British Study Confirms Benefit of Taking Tamoxifen for 10 Years

Breast Cancer News
August 13, 2013
Robin Warshaw, Contributing Writer
Reviewed By: 
Hope S. Rugo, MD

A study of women in the United Kingdom with estrogen receptor-positive (ER+), early-stage breast cancer showed that taking tamoxifen for 10 years reduced cancer return and deaths more than did stopping at the standard 5 years.

The findings, not yet published in a peer-reviewed journal, were presented at the American Society of Clinical Oncology (ASCO) 2013 annual meeting. Results showed benefits similar to those reported in a different, recent international study.


Tamoxifen is a medicine used to treat women with estrogen receptor-positive breast cancer. It blocks estrogen in some cells and reduces the risk of recurrence, or cancer returning in breasts and other organs.

Usually, tamoxifen is given to premenopausal women after surgery and chemotherapy (if necessary) as long-term adjuvant treatment. Sometimes, it is used as neoadjuvant therapy, before primary treatment.

Past studies first showed the benefit of taking tamoxifen for 1-, 2- and then 5 years. Until the findings of the international ATLAS study were published in 2012, showing decreases in breast cancer recurrence and death rates with 10 years compared with 5 years of use, there was not enough evidence to support the safety and benefit of giving women tamoxifen for longer than 5 years.

Reason for the Study

This study from Britain, known as aTTom (Adjuvant Tamoxifen – To Offer More?), was undertaken to find out if cancer recurrence and mortality could be decreased by extending the length of time women took tamoxifen from 5 to 10 years. Researchers also wanted to know if extending treatment would increase side effects.

Study Structure

From 1991–2005, nearly 7,000 U.K. women completing 5 years of tamoxifen treatment were randomly assigned to two groups. One group stopped taking tamoxifen after 5 years while the other continued the medicine for an additional 5 years (10 years total).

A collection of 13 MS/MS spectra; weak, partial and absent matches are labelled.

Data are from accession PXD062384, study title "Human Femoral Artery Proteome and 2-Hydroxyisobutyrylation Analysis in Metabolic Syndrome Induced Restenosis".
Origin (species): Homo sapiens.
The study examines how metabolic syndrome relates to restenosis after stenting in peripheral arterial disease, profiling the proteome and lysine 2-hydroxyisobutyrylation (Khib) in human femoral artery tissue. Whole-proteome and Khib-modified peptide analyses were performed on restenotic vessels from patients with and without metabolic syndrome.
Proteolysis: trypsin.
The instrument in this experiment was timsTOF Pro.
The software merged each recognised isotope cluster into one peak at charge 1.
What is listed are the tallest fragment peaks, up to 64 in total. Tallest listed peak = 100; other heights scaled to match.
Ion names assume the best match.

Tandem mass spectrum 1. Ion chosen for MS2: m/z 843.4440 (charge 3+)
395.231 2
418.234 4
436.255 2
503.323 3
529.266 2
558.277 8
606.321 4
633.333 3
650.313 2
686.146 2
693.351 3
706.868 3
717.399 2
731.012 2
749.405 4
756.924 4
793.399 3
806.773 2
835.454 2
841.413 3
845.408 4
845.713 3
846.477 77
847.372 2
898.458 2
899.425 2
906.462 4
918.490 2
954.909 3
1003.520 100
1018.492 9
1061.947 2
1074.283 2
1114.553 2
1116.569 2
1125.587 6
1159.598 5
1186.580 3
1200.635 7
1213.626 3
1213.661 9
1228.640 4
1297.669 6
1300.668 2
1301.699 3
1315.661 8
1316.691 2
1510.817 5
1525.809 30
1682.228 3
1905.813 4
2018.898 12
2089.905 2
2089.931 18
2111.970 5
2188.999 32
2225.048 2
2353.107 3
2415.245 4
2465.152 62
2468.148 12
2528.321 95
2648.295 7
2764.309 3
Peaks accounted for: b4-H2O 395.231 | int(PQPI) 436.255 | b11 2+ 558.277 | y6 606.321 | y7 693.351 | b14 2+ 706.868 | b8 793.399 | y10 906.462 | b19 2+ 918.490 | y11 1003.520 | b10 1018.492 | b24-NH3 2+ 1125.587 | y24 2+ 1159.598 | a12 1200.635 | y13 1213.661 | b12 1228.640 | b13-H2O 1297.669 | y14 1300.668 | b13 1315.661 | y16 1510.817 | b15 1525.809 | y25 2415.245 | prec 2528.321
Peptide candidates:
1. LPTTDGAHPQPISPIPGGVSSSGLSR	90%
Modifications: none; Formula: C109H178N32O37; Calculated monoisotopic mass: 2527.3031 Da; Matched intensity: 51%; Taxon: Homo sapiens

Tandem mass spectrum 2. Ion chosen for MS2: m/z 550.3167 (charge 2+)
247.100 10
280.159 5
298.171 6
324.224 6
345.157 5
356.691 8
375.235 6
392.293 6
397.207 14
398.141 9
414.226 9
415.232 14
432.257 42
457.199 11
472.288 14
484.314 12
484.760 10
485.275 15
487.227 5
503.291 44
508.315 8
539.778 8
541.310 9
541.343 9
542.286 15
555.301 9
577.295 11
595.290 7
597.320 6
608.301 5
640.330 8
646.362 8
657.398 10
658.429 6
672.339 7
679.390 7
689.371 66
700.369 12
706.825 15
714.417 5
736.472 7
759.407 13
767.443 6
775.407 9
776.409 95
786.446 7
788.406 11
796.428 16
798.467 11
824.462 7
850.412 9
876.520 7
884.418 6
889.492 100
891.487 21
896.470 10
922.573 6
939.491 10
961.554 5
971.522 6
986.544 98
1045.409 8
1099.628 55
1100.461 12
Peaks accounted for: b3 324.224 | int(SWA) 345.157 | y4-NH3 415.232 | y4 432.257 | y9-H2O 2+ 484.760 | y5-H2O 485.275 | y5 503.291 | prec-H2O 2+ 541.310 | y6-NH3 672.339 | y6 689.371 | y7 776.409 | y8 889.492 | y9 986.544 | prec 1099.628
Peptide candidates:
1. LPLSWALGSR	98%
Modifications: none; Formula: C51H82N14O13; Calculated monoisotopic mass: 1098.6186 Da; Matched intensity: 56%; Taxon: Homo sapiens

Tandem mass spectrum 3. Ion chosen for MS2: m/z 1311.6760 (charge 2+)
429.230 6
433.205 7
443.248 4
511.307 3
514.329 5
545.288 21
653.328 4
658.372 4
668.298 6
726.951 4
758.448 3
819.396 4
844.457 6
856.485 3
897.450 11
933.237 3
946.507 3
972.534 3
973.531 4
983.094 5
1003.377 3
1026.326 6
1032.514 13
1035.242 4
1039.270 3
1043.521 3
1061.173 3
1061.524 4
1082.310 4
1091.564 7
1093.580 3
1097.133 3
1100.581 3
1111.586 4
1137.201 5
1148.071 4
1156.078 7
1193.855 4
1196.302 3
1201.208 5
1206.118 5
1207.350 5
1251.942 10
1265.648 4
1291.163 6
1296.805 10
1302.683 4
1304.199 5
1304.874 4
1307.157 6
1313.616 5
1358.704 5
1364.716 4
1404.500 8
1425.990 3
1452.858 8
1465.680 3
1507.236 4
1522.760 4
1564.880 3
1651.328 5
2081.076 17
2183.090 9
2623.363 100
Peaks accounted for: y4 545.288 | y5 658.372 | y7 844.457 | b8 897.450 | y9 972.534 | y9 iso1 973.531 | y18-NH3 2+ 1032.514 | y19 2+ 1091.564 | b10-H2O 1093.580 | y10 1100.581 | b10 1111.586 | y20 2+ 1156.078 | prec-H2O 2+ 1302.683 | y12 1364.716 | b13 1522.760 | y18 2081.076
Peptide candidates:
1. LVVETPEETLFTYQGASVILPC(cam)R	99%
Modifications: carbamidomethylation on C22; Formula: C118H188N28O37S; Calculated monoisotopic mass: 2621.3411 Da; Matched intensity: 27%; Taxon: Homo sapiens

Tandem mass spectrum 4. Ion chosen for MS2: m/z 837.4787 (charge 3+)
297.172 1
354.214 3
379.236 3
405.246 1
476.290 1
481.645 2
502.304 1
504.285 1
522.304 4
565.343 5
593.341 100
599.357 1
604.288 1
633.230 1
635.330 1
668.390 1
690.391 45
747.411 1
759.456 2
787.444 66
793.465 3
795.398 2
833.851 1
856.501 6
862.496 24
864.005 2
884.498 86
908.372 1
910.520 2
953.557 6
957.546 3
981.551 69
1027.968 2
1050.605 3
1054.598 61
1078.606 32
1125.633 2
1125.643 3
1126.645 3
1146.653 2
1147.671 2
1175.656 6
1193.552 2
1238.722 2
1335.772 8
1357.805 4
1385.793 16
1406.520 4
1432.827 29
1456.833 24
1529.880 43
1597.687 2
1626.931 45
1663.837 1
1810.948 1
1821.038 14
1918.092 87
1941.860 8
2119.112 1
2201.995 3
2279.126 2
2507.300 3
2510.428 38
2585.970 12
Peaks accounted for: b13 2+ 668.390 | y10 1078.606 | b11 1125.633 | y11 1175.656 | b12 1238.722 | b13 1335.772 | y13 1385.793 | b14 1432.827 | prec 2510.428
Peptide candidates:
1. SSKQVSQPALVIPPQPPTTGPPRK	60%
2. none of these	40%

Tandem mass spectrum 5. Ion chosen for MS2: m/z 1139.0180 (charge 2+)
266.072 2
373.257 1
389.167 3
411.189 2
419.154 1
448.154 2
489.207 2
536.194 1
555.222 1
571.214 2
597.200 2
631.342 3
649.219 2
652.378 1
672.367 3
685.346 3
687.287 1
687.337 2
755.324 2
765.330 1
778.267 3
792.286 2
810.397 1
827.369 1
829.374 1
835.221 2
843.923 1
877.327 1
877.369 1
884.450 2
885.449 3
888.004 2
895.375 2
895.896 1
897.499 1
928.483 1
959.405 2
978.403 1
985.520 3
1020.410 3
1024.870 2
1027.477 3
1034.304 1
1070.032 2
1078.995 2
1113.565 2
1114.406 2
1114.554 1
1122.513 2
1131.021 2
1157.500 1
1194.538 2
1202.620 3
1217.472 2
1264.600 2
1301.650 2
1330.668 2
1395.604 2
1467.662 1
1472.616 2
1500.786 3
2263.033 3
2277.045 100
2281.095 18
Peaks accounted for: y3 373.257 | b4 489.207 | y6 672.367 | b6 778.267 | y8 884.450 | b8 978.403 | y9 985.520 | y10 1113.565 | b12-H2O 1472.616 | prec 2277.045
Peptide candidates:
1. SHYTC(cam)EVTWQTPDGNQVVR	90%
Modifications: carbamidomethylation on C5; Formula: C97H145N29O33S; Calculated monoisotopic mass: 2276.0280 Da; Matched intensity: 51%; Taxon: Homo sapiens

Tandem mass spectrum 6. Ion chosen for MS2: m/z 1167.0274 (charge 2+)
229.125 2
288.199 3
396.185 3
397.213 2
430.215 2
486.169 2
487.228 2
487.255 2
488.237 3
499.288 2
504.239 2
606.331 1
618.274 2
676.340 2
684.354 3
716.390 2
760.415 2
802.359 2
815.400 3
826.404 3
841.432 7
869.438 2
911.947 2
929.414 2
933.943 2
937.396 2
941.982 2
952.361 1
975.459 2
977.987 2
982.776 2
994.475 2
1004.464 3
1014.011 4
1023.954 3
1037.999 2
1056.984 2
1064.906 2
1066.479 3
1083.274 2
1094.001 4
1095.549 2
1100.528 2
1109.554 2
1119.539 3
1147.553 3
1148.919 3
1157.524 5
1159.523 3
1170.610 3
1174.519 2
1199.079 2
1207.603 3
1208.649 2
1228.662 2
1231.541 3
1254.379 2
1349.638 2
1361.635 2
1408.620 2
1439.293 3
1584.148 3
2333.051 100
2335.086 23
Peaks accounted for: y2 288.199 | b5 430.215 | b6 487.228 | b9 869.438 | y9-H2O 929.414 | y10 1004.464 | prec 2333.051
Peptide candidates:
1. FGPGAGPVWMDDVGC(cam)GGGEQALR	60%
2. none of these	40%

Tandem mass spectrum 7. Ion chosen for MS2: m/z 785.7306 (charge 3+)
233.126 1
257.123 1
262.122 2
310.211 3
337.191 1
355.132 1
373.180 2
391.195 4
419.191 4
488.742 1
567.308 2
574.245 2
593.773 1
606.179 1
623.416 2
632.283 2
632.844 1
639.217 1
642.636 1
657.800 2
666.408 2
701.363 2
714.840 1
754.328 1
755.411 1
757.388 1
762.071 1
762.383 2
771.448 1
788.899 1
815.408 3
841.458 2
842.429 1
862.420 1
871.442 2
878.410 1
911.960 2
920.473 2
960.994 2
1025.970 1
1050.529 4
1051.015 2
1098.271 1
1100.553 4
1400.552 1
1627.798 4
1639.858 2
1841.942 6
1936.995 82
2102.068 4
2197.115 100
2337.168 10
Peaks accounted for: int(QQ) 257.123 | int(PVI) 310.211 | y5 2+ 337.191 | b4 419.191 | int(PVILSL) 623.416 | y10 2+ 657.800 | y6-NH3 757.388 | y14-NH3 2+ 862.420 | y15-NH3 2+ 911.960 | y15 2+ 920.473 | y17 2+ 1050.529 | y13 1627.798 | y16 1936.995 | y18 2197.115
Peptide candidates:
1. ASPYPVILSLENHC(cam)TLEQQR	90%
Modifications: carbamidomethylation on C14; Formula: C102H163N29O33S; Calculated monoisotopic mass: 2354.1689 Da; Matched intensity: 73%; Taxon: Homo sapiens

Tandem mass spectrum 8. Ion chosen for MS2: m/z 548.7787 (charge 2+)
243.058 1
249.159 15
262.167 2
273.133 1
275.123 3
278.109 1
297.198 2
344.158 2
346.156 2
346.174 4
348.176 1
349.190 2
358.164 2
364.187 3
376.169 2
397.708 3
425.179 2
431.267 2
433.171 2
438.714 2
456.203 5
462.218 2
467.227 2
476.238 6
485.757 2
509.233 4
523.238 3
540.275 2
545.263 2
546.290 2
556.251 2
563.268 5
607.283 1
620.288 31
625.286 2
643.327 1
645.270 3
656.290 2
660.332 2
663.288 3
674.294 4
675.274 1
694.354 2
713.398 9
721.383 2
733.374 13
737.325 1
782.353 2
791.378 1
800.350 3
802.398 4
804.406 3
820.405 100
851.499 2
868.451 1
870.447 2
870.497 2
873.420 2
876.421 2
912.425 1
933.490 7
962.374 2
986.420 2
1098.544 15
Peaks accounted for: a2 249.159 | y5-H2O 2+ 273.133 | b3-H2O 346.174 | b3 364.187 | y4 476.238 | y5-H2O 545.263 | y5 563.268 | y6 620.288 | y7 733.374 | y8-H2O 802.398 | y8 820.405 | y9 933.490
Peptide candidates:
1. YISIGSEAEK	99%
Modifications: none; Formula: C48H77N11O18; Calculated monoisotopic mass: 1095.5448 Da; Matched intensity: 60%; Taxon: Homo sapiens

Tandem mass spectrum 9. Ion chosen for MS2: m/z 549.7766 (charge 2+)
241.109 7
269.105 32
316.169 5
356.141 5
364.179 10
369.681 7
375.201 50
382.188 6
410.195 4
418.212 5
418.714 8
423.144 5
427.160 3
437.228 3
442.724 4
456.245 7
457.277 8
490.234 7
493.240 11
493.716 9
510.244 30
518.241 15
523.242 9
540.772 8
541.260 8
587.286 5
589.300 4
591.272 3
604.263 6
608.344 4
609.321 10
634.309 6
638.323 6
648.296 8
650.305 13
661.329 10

Most of the women had ER+ breast cancer, or were not tested but were estimated to be in that group (about 75 percent of breast cancers are ER+).

All of the women were followed annually to measure recurrences, serious side effects, hospital admissions and deaths. Data were compared between the two groups.


In contrast to the 3,485 women in the 5-year group, 3,468 women who took tamoxifen for 10 years had a

  • 25 percent lower rate of recurrence
    • 580 women in the 10-year group had a recurrence compared with 672 women in the 5-year group
  • 23 percent lower breast cancer mortality rate
    • Overall mortality of 849 women in 10-year group compared with 910 women in 5-year group

Both groups had similar rates of recurrence during years 5 through 9 after the start of tamoxifen.The benefits of extended treatment were seen in 10 years or more after starting tamoxifen. The majority of benefit in reduction of recurrence and death was seen after tamoxifen treatment had already been completed.

Overall, compared with taking no tamoxifen, 10 years of treatment reduced the number of deaths by about 1/3 during the first decade and by 1/2 after year 10.

More women (102, or 2.9 percent of 3,468 women) in the 10-year group developed endometrial cancer and 37 (1.1 percent) died, compared with women in the 5-year group (45, or 1.3 percent, diagnosed with endometrial cancer and 20, or .6 percent, died).

Those numbers are significant, yet endometrial cancer can be treated successfully if found early.

What This Means for You

If you are currently, or recently completed, taking tamoxifen for 5 years, you may be wondering if you should extend your treatment given the ATLAS and aTTom findings. Talk with your oncologist about what is best for you.

Whether you are given tamoxifen for longer than 5 years depends on several factors including your risk of recurrence, side effects you might experience, or plans to become pregnant. Keep in mind that tamoxifen has been proven to reduce the risk of recurrence and mortality from breast cancer, even when taken only for 5 years.

Your healthcare team can suggest ways to help you manage side effects such as hot flashes and vaginal dryness, should they arise during treatment. In rare cases, blood clots, stroke and endometrial cancer can occur.

You may want to read an LBBC Insight article on how other women considered their options for extending tamoxifen treatment. Remember, the treatment length that is right for another woman might not be right for you.

You can also talk with someone who understands by calling LBBC’s Breast Cancer Helpline, (888) 753-LBBC (5222).

Gray, RG, Rea, D, Handley, K, et al. aTTom: Long-term effects of continuing adjuvant tamoxifen to 10years versus stopping at 5 years in 6,953 women with early breast cancer. Journal of Clinical Oncology 31, 2013 (suppl; abstr 5).

This article was supported by Cooperative Agreement Number DP11-1111 from The Centers for Disease Control and Prevention. Its contents are solely the responsibility of the authors and do not necessarily represent the official views of the Centers for Disease Control and Prevention.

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